In a new article from Polygon about PlayStation VR, Sony Worldwide Studios President Shuhei Yoshida revealed that they like to treat the device as a console launch rather than an accessory launch. Although it requires a PS4 to work, the complexity, cost, and large game lineup (it’s already ahead of the EyeToy and PlayStation Move) make it a huge undertaking.
Discussing the games, Yoshida said Sony doesn’t have any teams of more than 100 people working on a single VR game. As time rolls on though, “it will naturally happen” that teams get bigger, but for now, he’s telling developers to create new, smaller experiences:
It’s just the relative progression of any new media. When the content side starts investing, you usually start small. And with VR, small games can have a very significant impact, and that’s more preferable. I’ve been saying that [to developers]: ‘Don’t start to write big design documents. If you do that while you’re working on something long-term, the whole industry will learn a lot and you’ll discover half of what you set out to do will become obsolete. So focus on finding great experiences, and packaging it to deliver, and keep doing that.’
As for the prices of PSVR games, Shuhei says they’ll be similar to PS4 games and range from $10 digital titles to around $60 for full retail titles.
On March 15, Sony is set to hold a PlayStation VR press event where a price and release date for the headset could be announced. In the Polygon article, Yoshida reiterated their previous stance that it “will be priced as a new gaming platform,” while PlayStation Executive Vice President Masayasu Ito said it has to be affordable:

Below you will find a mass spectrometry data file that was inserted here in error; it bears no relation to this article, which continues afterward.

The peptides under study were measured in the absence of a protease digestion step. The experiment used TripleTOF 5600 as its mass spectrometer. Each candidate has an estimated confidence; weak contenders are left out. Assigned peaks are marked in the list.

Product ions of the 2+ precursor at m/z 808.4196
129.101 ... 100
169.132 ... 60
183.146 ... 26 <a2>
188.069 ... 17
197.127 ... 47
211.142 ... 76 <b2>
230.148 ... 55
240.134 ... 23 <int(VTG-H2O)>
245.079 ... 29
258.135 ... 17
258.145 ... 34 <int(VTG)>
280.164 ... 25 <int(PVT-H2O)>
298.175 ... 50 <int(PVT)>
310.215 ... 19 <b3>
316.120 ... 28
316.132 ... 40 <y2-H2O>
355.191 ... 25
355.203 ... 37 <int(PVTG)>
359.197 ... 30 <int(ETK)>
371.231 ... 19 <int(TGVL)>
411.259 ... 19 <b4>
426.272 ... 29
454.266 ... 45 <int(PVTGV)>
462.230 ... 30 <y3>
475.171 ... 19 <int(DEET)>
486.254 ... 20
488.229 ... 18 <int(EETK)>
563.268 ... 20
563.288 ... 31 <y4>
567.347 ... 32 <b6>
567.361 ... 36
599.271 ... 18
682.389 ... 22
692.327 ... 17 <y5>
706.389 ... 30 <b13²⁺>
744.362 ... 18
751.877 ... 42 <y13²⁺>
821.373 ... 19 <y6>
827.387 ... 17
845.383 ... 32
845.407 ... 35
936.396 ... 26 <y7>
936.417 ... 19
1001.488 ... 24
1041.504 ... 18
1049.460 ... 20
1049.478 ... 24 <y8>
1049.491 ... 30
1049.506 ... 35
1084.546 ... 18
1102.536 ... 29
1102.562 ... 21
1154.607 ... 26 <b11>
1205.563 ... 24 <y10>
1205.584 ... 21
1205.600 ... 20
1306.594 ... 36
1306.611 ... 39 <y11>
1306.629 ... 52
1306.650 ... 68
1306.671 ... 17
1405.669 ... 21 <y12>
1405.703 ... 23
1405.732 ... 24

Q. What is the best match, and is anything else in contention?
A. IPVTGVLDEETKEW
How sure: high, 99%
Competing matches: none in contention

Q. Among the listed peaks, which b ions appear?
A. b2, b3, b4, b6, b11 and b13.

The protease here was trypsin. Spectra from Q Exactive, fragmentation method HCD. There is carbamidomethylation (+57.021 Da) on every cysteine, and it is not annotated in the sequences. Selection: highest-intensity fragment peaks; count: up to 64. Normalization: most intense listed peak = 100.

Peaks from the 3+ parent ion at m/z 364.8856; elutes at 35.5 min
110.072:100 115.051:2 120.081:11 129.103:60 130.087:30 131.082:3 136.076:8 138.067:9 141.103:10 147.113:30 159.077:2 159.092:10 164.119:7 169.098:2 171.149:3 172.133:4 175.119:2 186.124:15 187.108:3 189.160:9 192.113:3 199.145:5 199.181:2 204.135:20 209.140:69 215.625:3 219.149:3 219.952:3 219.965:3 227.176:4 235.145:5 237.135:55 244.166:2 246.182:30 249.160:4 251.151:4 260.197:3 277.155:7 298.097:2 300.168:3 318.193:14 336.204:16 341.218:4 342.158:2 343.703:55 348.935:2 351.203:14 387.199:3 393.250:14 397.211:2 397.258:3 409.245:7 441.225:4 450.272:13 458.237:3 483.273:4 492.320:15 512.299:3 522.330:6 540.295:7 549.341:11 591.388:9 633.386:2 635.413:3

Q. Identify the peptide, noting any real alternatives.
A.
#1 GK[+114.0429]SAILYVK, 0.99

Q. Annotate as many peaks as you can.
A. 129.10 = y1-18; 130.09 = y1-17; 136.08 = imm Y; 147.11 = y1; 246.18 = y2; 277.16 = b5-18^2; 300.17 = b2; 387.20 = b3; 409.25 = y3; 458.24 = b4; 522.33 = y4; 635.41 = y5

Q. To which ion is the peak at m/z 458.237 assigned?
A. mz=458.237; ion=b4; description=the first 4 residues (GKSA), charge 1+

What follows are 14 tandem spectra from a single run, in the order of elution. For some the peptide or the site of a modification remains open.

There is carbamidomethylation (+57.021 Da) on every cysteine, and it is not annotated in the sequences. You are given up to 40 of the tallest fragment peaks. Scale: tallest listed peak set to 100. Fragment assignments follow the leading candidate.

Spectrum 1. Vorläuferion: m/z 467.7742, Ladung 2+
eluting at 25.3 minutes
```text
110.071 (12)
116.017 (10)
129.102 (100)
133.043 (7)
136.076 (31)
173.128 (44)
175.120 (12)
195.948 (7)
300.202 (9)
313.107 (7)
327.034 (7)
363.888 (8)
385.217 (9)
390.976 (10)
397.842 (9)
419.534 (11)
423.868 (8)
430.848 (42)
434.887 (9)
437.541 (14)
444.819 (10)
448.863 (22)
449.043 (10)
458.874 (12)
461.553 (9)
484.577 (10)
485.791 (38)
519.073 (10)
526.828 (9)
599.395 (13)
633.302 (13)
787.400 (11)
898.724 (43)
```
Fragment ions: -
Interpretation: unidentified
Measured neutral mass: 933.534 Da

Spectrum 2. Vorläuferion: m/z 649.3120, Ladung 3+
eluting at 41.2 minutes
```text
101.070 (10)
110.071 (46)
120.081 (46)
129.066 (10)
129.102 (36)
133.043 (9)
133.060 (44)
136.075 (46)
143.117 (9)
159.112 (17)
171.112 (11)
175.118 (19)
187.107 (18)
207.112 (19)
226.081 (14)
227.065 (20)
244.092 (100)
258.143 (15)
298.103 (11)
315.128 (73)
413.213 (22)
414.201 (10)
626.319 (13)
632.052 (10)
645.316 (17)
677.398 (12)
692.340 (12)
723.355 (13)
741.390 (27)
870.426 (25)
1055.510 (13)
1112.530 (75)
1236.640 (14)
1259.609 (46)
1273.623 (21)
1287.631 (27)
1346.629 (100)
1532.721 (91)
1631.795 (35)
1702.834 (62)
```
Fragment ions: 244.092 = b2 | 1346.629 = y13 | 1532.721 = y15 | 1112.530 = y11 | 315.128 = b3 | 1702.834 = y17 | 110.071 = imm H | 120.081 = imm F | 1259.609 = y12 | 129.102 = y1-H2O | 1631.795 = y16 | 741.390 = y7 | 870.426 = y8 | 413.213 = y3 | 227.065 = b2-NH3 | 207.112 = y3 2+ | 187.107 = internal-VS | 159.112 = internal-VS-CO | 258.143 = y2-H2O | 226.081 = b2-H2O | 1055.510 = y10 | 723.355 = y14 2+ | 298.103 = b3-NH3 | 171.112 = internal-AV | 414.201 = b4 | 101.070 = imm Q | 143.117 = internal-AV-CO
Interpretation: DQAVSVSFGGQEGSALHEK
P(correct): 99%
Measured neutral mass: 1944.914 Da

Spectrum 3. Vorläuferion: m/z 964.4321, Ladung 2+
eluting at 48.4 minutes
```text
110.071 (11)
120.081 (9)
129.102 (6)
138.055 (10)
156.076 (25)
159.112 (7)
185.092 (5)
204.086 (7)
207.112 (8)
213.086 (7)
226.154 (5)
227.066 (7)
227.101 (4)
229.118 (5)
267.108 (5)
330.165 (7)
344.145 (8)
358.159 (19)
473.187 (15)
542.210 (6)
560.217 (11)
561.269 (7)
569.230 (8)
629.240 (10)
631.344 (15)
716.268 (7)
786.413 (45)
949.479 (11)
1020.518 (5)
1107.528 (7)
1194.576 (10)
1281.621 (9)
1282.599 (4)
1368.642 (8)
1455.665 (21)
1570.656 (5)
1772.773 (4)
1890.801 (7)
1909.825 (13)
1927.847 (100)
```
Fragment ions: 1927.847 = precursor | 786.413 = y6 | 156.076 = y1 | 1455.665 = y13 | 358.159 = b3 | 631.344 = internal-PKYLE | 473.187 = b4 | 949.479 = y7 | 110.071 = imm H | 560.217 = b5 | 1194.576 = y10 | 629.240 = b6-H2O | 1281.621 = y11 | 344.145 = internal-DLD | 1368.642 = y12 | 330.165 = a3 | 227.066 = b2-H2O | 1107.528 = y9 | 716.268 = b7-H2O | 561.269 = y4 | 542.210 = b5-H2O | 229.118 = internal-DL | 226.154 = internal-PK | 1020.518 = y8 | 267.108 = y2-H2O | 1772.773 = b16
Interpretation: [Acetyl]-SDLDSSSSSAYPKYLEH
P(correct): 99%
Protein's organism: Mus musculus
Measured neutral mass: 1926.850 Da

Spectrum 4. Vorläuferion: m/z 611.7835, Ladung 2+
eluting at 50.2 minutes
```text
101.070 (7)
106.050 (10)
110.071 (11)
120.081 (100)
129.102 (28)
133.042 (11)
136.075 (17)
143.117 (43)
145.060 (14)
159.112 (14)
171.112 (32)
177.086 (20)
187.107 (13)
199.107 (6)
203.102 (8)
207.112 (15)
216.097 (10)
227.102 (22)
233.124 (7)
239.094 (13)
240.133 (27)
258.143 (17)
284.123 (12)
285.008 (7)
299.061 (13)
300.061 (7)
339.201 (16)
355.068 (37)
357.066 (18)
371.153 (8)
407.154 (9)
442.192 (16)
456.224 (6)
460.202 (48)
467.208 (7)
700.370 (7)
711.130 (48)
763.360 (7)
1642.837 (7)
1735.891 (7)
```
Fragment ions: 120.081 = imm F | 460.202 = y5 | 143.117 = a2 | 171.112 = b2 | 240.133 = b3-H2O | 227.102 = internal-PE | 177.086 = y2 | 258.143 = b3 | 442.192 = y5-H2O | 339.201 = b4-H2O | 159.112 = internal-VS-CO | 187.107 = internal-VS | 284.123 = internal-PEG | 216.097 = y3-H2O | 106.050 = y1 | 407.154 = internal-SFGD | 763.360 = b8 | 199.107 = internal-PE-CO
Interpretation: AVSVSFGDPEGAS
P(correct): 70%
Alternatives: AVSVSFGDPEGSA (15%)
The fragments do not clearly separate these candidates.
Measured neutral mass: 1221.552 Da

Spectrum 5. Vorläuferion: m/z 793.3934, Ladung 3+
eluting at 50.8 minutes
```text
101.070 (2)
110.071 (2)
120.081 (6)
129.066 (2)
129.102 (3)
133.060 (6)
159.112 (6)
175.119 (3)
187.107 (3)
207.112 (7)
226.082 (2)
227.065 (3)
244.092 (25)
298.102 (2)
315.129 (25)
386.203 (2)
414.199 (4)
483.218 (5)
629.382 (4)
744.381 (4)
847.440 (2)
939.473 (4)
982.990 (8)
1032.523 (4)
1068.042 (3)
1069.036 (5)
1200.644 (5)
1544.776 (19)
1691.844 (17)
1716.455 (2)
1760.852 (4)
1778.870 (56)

If you just talk about the high-end quality, yes, I would admit that Oculus may have better VR. However, it requires a very expensive and very fast PC. The biggest advantage for Sony is our headset works with PS4. It’s more for everyday use, so it has to be easy to use and it has to be affordable. This is not for the person who uses a high-end PC. It’s for the mass market.
When the $599 price tag of the PlayStation 3 was brought up, Ito revealed that PS4 and PSVR development is almost a reaction to their regrets with the console:
We would not say that PS3 was a failure; however, there are many things we kind of regret. And we took the things we regretted with PS3 and made PS4 on top of that. So therefore our development of PS4 and VR is in some ways a reaction to when we had a hard time with PS3.
What do you think an affordable price would be for PlayStation VR?